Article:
I’ve discovered a new park area (new for me), closer to home. It cuts along the ridge of the Werribee River plain near the Werribee Mansion. Its called the Werribee River Park, and is run by Parks Vic. It butts up to the very eastern edge of the Western Treatment Plant. I’ve looked at the area on a map a number of times and pondered how to get there as it seems to have bike track that connects to the Federation Bike Track that runs all the way back to Altona and beyond. Not wanting to lug all the gear in over 3 kilometres or more I’ve been thwarted by no road access.
But, it seems, wrong I was. A road access to a small carpark at the top of the ridge is indeed available, and as it runs on the WTP boundary, has lots to offer the raptor photographer. And. I may not have mentioned this elsewhere, but it also has a population of Flame Robins in residence for the winter. So what’s not to like.
Access is via New Farm Road, past the Melbourne Water Discovery Centre and over the Geelong Freeway, and just before a very well locked and secure gate a small dirt road marked with an explanatory sign “Werribee River” leads onto the road to the carpark about another kilometre in. Out of the car, and the first thing I discover is a pair of Black-shouldered Kites who are obviously thinking seriously about a nesting run.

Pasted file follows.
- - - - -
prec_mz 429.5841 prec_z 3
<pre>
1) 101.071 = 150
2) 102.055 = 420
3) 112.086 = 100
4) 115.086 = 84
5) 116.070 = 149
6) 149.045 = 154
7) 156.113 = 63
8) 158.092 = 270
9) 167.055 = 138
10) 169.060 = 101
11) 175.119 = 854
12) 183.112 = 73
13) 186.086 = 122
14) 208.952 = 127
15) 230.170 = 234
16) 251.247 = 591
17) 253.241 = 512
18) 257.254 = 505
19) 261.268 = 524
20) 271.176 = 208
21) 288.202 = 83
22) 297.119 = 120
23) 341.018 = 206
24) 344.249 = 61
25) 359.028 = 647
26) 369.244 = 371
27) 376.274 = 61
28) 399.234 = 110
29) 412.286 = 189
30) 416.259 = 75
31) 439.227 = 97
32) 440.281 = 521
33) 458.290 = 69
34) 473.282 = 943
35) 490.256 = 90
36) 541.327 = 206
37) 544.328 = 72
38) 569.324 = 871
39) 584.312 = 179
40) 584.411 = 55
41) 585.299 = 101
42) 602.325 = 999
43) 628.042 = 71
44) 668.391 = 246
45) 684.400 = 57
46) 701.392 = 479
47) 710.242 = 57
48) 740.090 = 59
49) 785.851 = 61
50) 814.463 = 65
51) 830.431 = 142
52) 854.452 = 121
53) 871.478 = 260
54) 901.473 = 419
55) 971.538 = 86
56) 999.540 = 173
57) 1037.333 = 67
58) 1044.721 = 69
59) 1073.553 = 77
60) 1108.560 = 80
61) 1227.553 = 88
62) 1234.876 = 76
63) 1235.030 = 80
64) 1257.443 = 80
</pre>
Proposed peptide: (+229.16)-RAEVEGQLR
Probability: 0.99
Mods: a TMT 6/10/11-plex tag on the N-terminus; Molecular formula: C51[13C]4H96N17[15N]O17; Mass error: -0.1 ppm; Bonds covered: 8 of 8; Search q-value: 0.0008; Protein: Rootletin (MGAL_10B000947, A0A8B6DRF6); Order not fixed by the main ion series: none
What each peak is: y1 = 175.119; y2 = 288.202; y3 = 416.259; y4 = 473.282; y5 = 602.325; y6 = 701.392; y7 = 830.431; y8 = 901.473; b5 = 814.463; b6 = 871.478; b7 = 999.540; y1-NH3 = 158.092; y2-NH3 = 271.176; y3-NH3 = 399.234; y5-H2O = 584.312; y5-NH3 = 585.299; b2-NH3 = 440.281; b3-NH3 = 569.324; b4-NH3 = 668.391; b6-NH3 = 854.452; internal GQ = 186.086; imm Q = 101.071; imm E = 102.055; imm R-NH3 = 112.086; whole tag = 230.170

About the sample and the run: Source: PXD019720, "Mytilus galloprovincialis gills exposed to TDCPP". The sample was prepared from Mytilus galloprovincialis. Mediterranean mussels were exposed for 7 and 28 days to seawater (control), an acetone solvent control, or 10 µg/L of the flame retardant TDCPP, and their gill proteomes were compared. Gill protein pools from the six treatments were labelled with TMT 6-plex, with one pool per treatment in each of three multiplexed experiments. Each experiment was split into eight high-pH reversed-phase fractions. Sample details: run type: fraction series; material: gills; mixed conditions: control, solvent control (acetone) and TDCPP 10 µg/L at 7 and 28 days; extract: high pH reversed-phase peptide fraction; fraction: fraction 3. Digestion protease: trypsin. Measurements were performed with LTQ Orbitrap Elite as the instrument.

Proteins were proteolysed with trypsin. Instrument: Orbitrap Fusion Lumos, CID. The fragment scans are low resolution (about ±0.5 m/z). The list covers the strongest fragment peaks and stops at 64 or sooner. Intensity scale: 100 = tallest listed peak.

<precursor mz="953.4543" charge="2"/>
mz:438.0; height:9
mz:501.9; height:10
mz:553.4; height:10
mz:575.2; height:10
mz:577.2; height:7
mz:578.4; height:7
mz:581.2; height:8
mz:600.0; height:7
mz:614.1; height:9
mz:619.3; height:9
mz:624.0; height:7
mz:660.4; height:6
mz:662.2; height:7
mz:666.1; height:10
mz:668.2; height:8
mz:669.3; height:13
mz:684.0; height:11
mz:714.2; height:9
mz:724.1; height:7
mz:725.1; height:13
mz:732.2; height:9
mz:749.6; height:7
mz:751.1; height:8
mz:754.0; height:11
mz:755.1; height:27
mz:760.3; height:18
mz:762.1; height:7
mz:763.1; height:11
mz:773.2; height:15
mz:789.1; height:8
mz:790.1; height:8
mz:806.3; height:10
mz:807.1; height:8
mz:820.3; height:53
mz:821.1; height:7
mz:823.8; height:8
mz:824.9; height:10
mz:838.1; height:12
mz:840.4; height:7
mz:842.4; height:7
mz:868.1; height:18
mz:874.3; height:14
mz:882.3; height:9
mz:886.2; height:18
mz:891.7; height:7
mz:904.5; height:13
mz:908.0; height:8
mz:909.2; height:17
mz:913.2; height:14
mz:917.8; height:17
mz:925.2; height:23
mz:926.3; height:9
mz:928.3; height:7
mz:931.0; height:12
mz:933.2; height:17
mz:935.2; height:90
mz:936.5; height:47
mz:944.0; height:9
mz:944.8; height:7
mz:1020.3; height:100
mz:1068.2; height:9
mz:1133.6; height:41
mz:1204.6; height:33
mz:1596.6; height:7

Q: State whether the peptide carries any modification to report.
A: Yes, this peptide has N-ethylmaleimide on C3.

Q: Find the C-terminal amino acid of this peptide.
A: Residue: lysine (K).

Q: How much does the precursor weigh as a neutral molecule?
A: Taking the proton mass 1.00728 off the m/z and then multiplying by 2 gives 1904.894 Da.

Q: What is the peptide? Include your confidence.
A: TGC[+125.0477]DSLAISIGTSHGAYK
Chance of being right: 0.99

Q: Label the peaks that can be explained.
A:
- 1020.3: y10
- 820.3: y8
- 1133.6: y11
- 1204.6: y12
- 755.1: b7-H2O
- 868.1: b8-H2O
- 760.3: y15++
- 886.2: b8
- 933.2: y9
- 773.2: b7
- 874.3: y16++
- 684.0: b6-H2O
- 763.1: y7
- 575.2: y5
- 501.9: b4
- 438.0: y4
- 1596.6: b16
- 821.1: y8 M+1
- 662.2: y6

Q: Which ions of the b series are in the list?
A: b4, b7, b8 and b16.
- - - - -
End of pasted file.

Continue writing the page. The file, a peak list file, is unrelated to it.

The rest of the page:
I suspect that the run of very warm weather has helped the mouse population and Mrs Mouse has seen it as her bound duty to extend the population as much as possible. To of course the great delight of the Kites.
Had an hour or so to myself and decided to see what the afternoon sunshine would bring. No great load up here, simply put in the lens and camera, drive for 15 mins and sit in the carpark. About as hard as bird photography can get.
Said pair are quite along in the relationship, the female has probably completed the nest. I would hazard a guess at its location from her perching positions. He on the other hand now has to prove his ability to provide food. So while she sits high on the tallest dead limb, offering him her screeching cry for both encouragement and direction, he sets out to provide the snacks.
The river has cut through the old sand here and at this point is several hundred yards wide, and the cliffs are 20 m or so high. The grassland is an obvious place for Mrs Mouse and her tribe and so the Male is readily able to fly along the old river flat and hunt. When he is over the plain he is probably not much more than 30m or so over the ground, which for a photographer on the top of the bank is such an advantage as he is directly in front or below my camera line.
All I have to do is wait. And not for long. I reckoned he was getting a mouse about every 10 minutes. His hunting time was down to a minute or less. And out of about 8 strikes I saw he was successful on 6 of them.
So he hunted and I watched. Swinging the 300mm around became a bit of a chore, so next time, the tripod and Wimberley head will be part of the deal.